Employees at Honeywell’s Aerospace plant in South Bend, Ind., rejected the latest contract proposal from management, extending a strike that began in May.
Three hundred and forty workers at the plant walked off the job in May after employees and management could not reach an agreement on a new contract. The workers are represented by United Automobile Workers (UAW) Local 9, and have rejected numerous proposals by Honeywell.
Robert Smith, an employee at the plant, said that the employees wanted to go back to work, but only after concerns over wage increases, health insurance, and benefits were addressed. “It’s gonna be rough for a while,” Smith told reporters in May, alluding to what had now turned into a six-month strike.
The two sides have met throughout the summer and into the fall, with management offering employees a five-year contract that would include wage increases in years one through four. Honeywell has said it proposed at least one year with zero increase to pay in order to match what employees did in 2013 to avoid layoffs following the great recession.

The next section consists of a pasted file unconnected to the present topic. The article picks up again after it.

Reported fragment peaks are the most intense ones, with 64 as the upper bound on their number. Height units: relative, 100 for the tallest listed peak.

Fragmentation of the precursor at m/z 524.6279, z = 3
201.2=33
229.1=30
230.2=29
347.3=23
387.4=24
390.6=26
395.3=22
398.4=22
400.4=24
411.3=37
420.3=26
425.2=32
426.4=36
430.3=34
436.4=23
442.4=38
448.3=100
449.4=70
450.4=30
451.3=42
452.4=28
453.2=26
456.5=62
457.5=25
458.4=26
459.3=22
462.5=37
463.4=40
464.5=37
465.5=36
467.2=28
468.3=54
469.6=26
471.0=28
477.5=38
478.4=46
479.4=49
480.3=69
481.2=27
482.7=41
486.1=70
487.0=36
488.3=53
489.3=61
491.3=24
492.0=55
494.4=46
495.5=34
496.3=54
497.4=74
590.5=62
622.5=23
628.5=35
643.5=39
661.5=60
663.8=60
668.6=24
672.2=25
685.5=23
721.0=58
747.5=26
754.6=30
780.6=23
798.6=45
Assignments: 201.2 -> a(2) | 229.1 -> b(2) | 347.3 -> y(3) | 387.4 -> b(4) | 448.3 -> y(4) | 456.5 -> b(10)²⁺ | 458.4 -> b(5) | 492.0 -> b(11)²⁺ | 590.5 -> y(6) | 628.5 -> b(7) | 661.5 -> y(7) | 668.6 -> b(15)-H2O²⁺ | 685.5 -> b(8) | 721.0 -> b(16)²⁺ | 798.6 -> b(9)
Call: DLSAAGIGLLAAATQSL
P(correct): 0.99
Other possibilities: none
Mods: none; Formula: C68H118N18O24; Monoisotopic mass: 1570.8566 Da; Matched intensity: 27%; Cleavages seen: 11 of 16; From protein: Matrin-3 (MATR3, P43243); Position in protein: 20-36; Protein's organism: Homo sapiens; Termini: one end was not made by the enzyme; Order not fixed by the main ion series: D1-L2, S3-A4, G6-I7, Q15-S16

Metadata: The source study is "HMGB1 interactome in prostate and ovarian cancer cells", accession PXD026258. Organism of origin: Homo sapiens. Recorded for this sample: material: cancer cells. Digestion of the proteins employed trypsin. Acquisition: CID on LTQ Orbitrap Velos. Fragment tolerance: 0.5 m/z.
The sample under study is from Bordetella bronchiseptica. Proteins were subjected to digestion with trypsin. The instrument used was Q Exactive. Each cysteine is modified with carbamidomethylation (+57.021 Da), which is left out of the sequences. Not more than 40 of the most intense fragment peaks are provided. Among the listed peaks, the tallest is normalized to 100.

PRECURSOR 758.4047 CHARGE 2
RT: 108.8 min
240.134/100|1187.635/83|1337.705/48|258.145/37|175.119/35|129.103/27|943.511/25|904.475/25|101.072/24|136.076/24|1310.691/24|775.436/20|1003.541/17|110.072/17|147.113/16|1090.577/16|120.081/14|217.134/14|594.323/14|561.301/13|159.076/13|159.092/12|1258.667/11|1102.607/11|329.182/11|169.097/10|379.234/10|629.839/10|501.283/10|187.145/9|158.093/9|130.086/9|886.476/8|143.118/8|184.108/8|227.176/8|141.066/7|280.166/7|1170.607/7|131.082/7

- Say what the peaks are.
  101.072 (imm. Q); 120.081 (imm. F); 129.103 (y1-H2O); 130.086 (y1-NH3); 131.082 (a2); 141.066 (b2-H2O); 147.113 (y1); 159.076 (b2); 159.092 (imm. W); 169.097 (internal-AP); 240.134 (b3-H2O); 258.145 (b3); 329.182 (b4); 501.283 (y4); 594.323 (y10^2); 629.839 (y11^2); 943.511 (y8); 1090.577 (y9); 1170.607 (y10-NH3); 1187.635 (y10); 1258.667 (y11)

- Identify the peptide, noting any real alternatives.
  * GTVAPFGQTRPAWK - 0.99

On Saturday, Local 9 workers voted on the new proposal, but rejected it by a large margin. According to WSBT TV, the union is pursuing charges with the National Labor Relations Board alleging that Honeywell violated labor laws during the bargaining process.
In a statement Saturday night, a Honeywell spokesman expressed disappointment: “We listened to the union and made substantial moves on healthcare to try and reach an agreement,” the company asserted. “Our proposal is similar to the healthcare available to nearly all U.S. Honeywell employees and to what every other U.S. Union within Honeywell.”
Honeywell in South Bend hired temporary workers soon after the strike began in order to keep up with scheduled orders. The plant is where Honeywell makes wheels for F-35s and Boeing 747s.
No further negotiation sessions are scheduled.
Send Tips to firstname.lastname@example.org.
Content created by The Daily Caller News Foundation is available without charge to any eligible news publisher that can provide a large audience. For licensing opportunities of our original content, please contact email@example.com.